Wednesday, November 1, 2017

Australia Rocks!

By Mike Kimmel

City of Angels or Angel City? Angel City or City of Angels? I'm so confused!

Or not.

Oz? The Land Down Under?

Men At Work?

Diesel Injectors?

What I'm doing here is a quick little ditty about some of my favorite bands from Australia. They come up with some good musicians. In this piece, I'm only talking about the bands I think there's a high likelihood you've never heard of. So I ain't a-gonna talk about Angus Young and AC/DC.


One of the bands I AM going to talk about is Angel City or The Angels. Nope, no AC/DC in this article. Though in Angel City's (arguably) biggest hit, "Marseilles", you might just recognize a refrain or two from an AC/DC tune. That song is the reason I got highly addicted to the band.

Many years ago, I was fortunate enough to see the band at a fairly large nightclub in the Chicago area (I can't recall the name, but I also saw Montrose, Black Cat, Savoy Brown, Steve Marriott, and Humble Pie at the same club).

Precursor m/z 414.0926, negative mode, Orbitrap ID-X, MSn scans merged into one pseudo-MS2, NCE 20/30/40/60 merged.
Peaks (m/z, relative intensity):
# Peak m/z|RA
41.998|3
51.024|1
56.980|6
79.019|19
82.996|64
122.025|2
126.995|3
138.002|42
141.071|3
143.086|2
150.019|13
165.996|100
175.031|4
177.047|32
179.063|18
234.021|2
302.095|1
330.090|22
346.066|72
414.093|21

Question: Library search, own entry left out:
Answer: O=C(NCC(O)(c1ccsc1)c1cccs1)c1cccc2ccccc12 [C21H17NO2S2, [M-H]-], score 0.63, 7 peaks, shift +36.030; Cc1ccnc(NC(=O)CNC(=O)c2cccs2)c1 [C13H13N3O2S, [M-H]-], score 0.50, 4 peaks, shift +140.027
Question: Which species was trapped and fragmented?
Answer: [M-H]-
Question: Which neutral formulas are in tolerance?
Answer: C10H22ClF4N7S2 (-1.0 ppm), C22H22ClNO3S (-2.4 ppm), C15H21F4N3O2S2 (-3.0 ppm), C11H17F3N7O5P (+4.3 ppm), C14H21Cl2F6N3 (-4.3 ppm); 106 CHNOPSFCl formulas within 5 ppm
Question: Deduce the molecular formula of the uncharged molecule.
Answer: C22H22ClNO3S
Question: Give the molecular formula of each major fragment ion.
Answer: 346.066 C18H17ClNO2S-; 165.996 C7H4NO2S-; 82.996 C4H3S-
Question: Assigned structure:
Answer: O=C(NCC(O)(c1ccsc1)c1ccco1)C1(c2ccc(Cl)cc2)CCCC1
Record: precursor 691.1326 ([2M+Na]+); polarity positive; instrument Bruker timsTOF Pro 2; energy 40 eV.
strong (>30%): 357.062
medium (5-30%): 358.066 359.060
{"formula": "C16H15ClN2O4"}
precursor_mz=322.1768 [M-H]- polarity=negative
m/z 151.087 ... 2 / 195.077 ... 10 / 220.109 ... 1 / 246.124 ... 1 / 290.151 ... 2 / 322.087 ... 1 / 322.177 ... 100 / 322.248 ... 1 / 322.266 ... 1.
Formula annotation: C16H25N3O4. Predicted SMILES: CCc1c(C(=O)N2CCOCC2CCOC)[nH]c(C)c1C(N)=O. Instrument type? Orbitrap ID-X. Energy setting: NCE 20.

Brothers Rick and John Brewster on guitars. John stood off on the left side of the stage and didn't move from that spot while handling the lead guitar duties. I found out later that the reason he stayed stationary during shows was because "Beethoven convinced me not to move".


John, on the other hand, was constantly waltzing (Matilda – see what I did there?) across the stage from side to side.

Lead singer Doc Neeson somehow came up with a white sheet that he draped over himself. With the bright light located low near the back of the stage, he really looked kinda eerie. Then, instead of running around the stage, he jumped off of the stage and onto a table near the front of the stage. From there he proceeded to jump from table to table, still singing and still covered with the sheet.

 I remember two thoughts prevalent in my mind:

#1 – I hope he doesn't fall 'cause he'll get killed, and